When Does Some Federal Interest Require a Different Result?: An Essay on the Use and Misuse of Butner v. United States

18 Pages Posted: 3 Jun 2014 Last revised: 22 Jul 2015

See all articles by Juliet M. Moringiello

Juliet M. Moringiello

Widener University - Commonwealth Law School

Date Written: June 3, 2014

Abstract

Thousands of judges and scholars have relied on the statement in the 1979 Supreme Court opinion in Butner v. United States that “property interests are created and defined by state law...unless some federal interest requires a different result.” Often, they cite to the statement as a policy constraint that elevates state property law over federal bankruptcy law. This Essay, written for the American Bankruptcy Institute – University of Illinois Symposium on Chapter 11 Reform, posits that the Butner rule is not as broadly applicable as commonly believed. To do so, the Essay surveys some notable uses and misuses of the Butner rule in the 35 years since the case was decided and concludes that so long as Congress clearly states a federal purpose for modifying a party’s state law property rights at the moment a bankruptcy case is filed, such a modification is permissible.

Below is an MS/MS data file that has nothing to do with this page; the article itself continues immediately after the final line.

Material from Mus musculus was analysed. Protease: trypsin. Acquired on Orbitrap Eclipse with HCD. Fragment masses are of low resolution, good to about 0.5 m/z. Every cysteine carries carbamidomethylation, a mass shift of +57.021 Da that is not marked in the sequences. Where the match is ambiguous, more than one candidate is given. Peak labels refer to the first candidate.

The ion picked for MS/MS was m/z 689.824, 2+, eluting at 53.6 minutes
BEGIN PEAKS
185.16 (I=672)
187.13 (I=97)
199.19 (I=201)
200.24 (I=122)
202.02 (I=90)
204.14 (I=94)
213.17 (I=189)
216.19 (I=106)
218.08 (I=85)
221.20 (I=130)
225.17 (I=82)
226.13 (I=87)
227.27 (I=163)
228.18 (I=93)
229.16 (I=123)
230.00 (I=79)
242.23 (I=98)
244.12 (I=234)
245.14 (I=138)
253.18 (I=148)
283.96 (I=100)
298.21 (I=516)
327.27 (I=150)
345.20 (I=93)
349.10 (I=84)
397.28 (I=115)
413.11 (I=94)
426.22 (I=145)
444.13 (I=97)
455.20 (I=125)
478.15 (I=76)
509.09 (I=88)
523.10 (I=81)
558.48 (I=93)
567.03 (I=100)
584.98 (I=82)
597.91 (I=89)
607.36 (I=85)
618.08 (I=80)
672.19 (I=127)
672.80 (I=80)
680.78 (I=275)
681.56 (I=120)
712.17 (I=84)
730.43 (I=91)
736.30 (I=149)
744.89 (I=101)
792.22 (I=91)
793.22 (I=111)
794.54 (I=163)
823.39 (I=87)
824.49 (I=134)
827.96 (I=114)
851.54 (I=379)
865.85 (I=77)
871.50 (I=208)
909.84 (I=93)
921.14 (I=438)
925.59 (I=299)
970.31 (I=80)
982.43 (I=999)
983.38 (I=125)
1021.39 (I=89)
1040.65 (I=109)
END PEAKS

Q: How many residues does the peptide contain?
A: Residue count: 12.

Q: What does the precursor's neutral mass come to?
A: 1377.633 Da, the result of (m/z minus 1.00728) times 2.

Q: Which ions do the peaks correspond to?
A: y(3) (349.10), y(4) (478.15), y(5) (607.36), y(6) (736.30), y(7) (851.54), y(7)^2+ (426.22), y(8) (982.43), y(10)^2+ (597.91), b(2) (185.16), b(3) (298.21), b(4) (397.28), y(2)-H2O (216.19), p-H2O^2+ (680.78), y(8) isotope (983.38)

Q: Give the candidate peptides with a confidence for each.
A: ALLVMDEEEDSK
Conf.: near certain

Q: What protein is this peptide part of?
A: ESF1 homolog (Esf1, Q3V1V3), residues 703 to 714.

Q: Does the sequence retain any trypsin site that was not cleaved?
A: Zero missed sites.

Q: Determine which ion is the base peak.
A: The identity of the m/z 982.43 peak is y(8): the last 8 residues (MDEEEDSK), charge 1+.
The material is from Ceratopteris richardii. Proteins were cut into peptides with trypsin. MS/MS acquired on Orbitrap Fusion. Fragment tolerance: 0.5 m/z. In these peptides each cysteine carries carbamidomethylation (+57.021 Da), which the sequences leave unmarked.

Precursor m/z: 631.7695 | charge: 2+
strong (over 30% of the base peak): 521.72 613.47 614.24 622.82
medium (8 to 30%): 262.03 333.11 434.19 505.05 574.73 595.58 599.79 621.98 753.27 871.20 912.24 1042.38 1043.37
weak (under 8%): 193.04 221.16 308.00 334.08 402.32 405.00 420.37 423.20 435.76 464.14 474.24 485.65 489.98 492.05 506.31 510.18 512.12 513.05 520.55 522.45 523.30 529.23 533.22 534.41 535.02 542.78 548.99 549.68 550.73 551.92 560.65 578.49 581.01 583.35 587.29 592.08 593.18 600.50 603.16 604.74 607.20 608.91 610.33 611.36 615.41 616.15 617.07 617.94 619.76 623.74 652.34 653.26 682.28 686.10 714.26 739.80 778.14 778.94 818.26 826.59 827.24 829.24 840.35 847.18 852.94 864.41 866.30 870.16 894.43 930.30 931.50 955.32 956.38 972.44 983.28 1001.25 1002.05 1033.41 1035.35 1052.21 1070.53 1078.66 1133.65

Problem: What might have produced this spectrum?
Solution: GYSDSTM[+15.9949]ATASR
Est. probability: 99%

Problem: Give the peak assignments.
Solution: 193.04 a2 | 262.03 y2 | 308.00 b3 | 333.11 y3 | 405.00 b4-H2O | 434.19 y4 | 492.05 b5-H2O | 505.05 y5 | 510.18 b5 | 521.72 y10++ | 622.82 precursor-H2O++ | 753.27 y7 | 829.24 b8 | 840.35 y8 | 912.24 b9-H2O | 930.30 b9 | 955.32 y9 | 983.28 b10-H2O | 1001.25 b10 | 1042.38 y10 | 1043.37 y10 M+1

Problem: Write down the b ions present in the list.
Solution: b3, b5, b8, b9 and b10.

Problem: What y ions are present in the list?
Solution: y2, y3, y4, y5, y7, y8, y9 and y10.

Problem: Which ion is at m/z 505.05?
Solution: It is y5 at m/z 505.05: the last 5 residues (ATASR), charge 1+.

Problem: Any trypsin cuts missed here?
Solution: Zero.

Keywords: Butner, property, property law, property rights, federal bankruptcy law, land use, real estate law, contracts, commercial law, reorganization, creditors

JEL Classification: K11, K12

Suggested Citation

Moringiello, Juliet M., When Does Some Federal Interest Require a Different Result?: An Essay on the Use and Misuse of Butner v. United States (June 3, 2014). 2015 U. Ill. L. Rev. 657; Widener Law School Legal Studies Research Paper No. 14-16. Available at SSRN: https://ssrn.com/abstract=2445584

Juliet M. Moringiello (Contact Author)

Widener University - Commonwealth Law School ( email )

3800 Vartan Way
Harrisburg, PA 17110-9380
United States
717-541-3917 (Phone)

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